ANNISTON ARMY DEPOT, Ala. -- DLA Disposition Services Small Arms Demilitarization, a component of the Defense Logistics Agency and a tenant of Anniston Army Depot, serves a unique purpose for the Department of Defense. They demilitarize every small arms weapon marked for destruction from every DoD organization.
"Anyone in DoD who needs to destroy their weapons, we give them an outlet," said Jerrod Kirkpatrick, a property disposal specialist with DLA Disposition Services. "We have everything from large quantities sent by the Department of the Army down to single items identified for demilitarization."
In 2010, DLA Disposition Services demilitarized over 97,000 weapons at two sites -- here in Anniston and a now-closed facility in Crane, Ind. To-date in 2011, the Anniston location has cut or shredded more than 26,000 weapons. Among these are shotguns, pistols, rifles and carbines, training weapons and receivers.
The cut items, weapons too large for the shredder, are torch cut in a DLA facility on the depot. In another building sits the shredder, nicknamed Captain Crunch, a large machine with two intertwined blades which grinds weapons into smaller parts.
A small contingent of DLA employees operate the secure facility. There, they verify the serial numbers of each weapon delivered, ensuring they are truly intended for demilitarization, then feed the weapons to Crunch.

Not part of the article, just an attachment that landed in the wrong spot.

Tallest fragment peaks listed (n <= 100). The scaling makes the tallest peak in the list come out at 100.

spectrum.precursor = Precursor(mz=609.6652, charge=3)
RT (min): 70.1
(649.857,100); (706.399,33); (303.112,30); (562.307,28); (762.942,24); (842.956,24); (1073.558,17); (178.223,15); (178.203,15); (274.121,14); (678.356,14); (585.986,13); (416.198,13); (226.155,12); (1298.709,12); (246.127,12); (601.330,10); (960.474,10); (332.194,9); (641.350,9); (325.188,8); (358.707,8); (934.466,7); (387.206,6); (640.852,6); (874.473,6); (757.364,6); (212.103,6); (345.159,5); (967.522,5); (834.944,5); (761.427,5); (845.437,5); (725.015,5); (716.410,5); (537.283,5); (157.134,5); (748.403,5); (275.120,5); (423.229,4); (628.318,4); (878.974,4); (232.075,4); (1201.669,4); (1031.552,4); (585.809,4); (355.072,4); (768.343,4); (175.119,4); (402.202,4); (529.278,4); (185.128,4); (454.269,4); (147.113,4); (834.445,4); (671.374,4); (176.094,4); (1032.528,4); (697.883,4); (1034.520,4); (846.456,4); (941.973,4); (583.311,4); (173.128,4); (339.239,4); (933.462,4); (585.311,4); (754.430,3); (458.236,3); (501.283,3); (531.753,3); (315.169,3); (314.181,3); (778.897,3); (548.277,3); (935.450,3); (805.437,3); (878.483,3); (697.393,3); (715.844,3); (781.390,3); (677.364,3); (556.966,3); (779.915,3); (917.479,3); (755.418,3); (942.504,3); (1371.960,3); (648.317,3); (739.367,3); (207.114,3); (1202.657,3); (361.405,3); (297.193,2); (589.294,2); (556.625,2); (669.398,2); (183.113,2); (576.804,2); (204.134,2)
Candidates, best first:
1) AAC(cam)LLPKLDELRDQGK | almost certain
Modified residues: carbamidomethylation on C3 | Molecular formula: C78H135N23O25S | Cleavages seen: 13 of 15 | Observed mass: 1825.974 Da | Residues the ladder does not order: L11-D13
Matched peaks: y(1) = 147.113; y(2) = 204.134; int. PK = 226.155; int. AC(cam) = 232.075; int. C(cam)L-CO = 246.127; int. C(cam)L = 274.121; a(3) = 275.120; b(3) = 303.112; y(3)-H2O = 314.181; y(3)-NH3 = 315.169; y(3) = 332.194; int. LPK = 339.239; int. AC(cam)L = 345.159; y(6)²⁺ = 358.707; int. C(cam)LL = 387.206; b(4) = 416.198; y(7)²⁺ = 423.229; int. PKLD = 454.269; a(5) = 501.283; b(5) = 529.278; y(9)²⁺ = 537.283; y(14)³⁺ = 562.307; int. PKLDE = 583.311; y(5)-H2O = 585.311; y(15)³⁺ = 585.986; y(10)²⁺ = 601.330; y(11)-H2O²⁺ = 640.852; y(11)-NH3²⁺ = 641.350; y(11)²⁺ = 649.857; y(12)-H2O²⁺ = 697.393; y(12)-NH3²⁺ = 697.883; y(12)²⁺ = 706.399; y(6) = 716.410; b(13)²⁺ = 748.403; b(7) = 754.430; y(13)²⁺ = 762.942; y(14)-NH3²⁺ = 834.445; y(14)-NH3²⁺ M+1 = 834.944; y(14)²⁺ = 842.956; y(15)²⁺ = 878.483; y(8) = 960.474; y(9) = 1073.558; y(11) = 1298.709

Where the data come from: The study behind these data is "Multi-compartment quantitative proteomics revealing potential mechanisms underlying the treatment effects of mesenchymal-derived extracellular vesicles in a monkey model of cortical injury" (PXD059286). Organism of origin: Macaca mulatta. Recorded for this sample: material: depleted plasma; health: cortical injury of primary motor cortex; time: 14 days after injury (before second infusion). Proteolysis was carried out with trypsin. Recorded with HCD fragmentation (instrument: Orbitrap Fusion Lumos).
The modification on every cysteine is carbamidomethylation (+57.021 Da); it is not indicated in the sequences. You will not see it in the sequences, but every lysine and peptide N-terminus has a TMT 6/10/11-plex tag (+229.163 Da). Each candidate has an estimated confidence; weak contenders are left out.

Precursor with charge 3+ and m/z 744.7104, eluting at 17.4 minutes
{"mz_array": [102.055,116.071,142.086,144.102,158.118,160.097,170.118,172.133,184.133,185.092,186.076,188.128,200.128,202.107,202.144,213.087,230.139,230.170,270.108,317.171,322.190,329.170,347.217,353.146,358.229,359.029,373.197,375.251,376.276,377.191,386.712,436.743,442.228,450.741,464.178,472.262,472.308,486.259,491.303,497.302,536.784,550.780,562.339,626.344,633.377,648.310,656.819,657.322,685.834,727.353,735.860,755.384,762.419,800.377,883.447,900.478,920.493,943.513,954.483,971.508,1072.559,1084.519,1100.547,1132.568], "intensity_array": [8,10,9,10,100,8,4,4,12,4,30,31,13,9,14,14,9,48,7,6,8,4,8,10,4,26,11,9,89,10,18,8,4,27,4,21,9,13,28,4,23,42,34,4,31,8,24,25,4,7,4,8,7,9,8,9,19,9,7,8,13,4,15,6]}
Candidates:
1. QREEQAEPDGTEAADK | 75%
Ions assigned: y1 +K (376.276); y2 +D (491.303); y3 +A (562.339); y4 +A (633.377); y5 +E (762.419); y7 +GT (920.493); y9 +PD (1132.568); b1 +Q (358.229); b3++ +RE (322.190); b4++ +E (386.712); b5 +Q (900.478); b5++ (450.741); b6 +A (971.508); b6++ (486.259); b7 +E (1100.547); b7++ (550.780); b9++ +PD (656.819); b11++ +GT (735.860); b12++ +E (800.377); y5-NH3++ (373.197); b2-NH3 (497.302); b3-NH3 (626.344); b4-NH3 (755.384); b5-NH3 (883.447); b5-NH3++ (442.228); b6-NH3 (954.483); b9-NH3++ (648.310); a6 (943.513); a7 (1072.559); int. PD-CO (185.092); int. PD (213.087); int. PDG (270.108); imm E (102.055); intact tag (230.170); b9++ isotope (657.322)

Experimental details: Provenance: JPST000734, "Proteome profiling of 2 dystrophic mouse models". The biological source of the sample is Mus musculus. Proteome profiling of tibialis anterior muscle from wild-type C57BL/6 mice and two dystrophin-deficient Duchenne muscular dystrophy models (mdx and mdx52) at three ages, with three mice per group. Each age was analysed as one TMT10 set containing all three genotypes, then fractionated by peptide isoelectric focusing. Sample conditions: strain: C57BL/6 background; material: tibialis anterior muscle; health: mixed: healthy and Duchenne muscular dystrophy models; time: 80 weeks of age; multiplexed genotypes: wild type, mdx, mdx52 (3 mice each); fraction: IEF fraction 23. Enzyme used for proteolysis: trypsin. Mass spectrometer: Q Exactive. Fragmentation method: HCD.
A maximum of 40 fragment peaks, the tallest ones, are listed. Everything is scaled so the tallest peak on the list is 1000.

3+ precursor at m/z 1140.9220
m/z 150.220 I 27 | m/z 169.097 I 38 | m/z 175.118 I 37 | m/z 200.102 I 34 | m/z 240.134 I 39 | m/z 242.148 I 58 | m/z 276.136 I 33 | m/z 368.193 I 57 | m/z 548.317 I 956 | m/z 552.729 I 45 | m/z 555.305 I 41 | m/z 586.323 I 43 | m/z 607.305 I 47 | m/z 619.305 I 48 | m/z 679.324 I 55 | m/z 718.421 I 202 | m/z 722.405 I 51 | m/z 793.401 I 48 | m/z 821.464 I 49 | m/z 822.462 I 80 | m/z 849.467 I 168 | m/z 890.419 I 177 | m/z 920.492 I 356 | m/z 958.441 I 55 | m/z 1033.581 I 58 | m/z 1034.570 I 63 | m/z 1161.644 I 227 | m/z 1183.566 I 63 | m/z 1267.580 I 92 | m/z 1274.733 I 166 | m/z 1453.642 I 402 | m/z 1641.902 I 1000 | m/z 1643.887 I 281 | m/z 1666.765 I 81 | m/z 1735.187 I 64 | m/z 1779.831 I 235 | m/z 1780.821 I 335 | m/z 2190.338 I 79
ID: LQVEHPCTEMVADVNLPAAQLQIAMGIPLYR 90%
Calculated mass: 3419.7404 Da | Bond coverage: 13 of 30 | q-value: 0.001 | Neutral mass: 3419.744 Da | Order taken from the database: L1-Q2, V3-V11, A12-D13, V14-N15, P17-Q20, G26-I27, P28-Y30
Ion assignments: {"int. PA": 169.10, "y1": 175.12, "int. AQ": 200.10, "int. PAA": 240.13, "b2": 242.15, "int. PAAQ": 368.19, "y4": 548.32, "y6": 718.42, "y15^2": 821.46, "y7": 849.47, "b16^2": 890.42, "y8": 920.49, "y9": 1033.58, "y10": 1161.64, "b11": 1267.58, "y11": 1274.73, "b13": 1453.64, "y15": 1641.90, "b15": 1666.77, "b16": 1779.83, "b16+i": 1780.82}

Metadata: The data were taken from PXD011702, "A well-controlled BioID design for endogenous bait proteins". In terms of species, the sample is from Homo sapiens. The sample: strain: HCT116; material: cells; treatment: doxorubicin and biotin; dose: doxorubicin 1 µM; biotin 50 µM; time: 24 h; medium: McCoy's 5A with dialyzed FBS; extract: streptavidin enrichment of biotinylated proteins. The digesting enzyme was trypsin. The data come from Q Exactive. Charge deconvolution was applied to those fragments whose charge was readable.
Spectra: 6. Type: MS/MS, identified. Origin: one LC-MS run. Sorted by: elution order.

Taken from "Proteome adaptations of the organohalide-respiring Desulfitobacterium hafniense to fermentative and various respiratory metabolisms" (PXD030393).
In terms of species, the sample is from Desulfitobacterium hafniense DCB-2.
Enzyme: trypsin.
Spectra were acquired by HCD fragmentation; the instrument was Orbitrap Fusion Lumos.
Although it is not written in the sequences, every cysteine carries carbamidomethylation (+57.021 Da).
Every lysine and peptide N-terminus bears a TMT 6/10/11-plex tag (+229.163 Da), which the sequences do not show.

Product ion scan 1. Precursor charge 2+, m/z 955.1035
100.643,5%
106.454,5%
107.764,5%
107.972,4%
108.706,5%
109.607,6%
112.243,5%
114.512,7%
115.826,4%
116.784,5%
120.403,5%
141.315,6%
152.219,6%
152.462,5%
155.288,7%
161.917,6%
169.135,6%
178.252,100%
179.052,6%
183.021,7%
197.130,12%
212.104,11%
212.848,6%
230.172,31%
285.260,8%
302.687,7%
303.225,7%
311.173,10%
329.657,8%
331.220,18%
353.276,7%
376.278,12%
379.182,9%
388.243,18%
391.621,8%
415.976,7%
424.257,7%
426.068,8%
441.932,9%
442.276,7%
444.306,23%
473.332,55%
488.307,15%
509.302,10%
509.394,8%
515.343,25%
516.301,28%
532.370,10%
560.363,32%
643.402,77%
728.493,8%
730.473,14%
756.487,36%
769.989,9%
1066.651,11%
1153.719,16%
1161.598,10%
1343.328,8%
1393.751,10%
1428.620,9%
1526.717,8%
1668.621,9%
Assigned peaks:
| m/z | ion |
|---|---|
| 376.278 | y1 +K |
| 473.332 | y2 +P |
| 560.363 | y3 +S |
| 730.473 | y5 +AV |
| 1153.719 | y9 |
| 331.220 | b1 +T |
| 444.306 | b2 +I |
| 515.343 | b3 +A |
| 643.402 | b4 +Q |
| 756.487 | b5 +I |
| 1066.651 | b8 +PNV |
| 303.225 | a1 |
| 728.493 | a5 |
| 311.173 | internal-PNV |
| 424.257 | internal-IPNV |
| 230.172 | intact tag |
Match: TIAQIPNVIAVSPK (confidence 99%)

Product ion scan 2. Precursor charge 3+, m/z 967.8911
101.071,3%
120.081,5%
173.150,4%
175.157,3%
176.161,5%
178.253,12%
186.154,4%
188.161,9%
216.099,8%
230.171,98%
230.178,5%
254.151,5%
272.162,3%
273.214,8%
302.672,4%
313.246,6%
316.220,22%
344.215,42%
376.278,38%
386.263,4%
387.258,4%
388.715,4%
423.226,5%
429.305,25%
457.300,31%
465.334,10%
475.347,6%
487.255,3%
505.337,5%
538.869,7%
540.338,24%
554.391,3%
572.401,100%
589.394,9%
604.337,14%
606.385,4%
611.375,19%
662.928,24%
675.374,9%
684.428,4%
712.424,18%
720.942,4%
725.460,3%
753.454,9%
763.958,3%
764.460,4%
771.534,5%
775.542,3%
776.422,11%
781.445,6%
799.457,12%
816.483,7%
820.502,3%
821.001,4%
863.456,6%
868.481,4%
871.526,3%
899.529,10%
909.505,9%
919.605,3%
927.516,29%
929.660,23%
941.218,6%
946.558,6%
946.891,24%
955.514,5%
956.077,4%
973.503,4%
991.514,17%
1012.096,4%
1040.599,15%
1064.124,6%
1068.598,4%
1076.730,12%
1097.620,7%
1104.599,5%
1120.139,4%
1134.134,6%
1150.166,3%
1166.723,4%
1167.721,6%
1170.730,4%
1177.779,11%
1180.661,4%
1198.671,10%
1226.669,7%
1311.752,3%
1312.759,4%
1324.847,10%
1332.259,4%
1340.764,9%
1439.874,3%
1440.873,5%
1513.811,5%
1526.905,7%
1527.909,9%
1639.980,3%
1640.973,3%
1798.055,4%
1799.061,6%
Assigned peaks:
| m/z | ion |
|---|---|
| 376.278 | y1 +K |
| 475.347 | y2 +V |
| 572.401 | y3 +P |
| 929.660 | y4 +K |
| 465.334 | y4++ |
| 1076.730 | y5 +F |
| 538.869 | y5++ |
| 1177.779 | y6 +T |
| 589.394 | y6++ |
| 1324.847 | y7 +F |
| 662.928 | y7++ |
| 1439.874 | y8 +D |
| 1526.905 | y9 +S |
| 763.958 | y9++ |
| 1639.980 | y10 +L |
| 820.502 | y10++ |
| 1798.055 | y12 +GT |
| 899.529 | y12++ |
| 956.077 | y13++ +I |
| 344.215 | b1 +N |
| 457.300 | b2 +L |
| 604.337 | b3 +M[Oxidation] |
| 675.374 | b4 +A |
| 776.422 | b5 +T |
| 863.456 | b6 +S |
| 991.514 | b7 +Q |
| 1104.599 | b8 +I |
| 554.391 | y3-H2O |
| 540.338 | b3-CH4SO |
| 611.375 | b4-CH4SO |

At the end of the final conveyor belt, the mangled bits of steel, aluminum and plastic accumulate in a large metal bin. These pieces, too small or damaged to rebuild a weapon, are ready for recycling.
At least three employees are required to operate Crunch. A material handler who loads the weapons into the machine and two property disposal specialists, who monitor the conveyor belts for any pieces not satisfactorily shredded.
"Anything we see on the belt that is not crushed appropriately, we remove it and put it back through the machine," said Kirkpatrick.
In addition to assisting with Crunch's operations in Anniston, the property disposal specialists may be called up for travel to assess demilitarization of weapons and determine if they have been properly destroyed.
But Kirkpatrick said operations at Anniston Army Depot are the main focus and each of them loves the work they do, especially when a new shipment of weapons arrives.
Each of the employees, who all have an interest in guns, particularly enjoy seeing older weapons, or weapons they haven't dealt with before, come in.
"It's like Christmas," said Kirkpatrick. "You open up a box and say 'I've never seen this before. What is this?'"